The pair met when Akinosun was just 15-years-old. Her older sister was being recruited to Illinois and Akinosun immediately connected with Buford-Bailey during her home visit. She still credits the coach as the reason she committed to Illinois, came to Texas, and remained in Austin to begin her professional career.

Unfortunately in January, Akinosun suffered an Achilles injury and was forced to sit out for the 2018 season. While in recovery, she started to work as a volunteer coach for the Longhorns. When Buford-Bailey was named interim head coach, she offered Akinosun a paid assistant position on the coaching staff.

Today’s workout with Daniels marked the first time that Buford-Bailey gave Akinosun the permission to create her own workout for another athlete. And Akinosun embraced the opportunity. After six years of executing Buford-Bailey’s workouts, she was ready to pass on her knowledge.

“She gave me free rein and didn’t really give me real instructions as to exactly what workout she was going to do. She just told me what she wanted her to do today: work on transitions and that was it,” Akinosun says.

“I think that was a huge sign that she really trusts me not just as an athlete, but in my ability to coach.”

Eliminate the doubt

After the morning track session and several post-practice meetings, Buford-Bailey finally returns to her office. In a rare moment, she sits down.

Just as Buford-Bailey showed her trust in Akinosun, that same trust was also extended to her when she was a budding young coach.

She was a fourth grade teacher and mother of two when her college and professional coach Gary Winckler gave her a pivotal phone call. He wanted her to come coach at Illinois, her alma mater. In 2004, she got her start as an assistant coach, and for the first few years, she was mentored by Winckler, who led the Fighting Illini women’s track programme to 11 Big Ten Championships during his 23 years with the team.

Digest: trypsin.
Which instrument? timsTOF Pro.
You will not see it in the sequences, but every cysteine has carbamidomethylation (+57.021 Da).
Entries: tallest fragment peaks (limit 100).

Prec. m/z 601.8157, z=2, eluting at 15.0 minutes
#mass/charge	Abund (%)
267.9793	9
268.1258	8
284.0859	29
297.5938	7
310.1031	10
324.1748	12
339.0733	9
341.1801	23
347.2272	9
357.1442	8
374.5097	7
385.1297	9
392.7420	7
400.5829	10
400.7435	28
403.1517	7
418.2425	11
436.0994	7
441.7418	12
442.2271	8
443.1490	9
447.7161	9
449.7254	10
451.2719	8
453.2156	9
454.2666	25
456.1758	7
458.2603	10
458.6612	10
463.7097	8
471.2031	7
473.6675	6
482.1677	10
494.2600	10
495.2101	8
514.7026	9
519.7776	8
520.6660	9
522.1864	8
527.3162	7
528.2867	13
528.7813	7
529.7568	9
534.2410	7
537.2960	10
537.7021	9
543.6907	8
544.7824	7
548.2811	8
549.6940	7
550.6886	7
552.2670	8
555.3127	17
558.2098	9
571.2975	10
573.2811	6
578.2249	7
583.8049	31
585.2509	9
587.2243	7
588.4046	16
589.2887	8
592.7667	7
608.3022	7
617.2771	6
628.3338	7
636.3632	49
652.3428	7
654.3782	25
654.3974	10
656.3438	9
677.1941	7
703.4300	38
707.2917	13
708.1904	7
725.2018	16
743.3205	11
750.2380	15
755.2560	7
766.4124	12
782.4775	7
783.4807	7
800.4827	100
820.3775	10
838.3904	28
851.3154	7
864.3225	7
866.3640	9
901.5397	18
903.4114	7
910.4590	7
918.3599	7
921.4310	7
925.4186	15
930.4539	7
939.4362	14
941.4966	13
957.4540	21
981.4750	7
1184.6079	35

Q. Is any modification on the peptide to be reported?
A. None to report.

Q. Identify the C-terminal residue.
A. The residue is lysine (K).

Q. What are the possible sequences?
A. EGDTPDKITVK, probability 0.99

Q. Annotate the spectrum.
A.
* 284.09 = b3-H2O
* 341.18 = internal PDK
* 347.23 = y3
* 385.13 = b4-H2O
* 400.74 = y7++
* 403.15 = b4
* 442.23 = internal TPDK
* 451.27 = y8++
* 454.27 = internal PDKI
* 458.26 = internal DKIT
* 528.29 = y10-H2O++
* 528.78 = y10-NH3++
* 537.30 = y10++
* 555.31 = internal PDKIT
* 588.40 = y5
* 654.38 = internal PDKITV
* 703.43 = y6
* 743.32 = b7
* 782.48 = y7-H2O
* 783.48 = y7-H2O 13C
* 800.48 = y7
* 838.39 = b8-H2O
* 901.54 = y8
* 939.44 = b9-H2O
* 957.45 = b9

Buford-Bailey craved the opportunity to make an impact, and that opportunity started by asking an important question. Every year, she would approach him with a list of reasons why she was ready to be in charge of her own training group. After shadowing Winckler for two years, she finally received the news she’d been waiting for. At the 2006 NCAA Outdoor Championships in Sacramento, California, she asked Winckler once more and he told her she was ready.

“Then he gave me my own group, and I was able to work with them from start to finish, plan training, and watch progression and really, really do something,” Bailey says. “How do you know if you’re doing things right or wrong if you don’t do fall training and figure it out? If you’re not in control of your event area, you’re never going to learn.”

The following year, Buford-Bailey coached two athletes to breakthrough Big Ten Championship titles. Two years later, she was named Illinois’ head coach after Winckler retired in 2008.

After being mentored by Winckler and developing her own coaching style through the years at Illinois and now at Texas, Buford-Bailey wants to get her athletes ready when it matters most.

“Find out where the doubt is and eliminate the doubt and everything else is going to fall into place. It’s not just about what’s happening on the track, it’s about connecting with the athlete and getting them to feel like a million bucks physically and mentally once they’re out on the track,” she said.

Spencer captures her coach best when she describes her motivation: “I think I speak for all of us when I say that we definitely run for her. She deserves that. She works so hard to make you the best athlete you can possibly be. She dares you to believe in yourself even when you don’t.”

Words: Taylor Dutch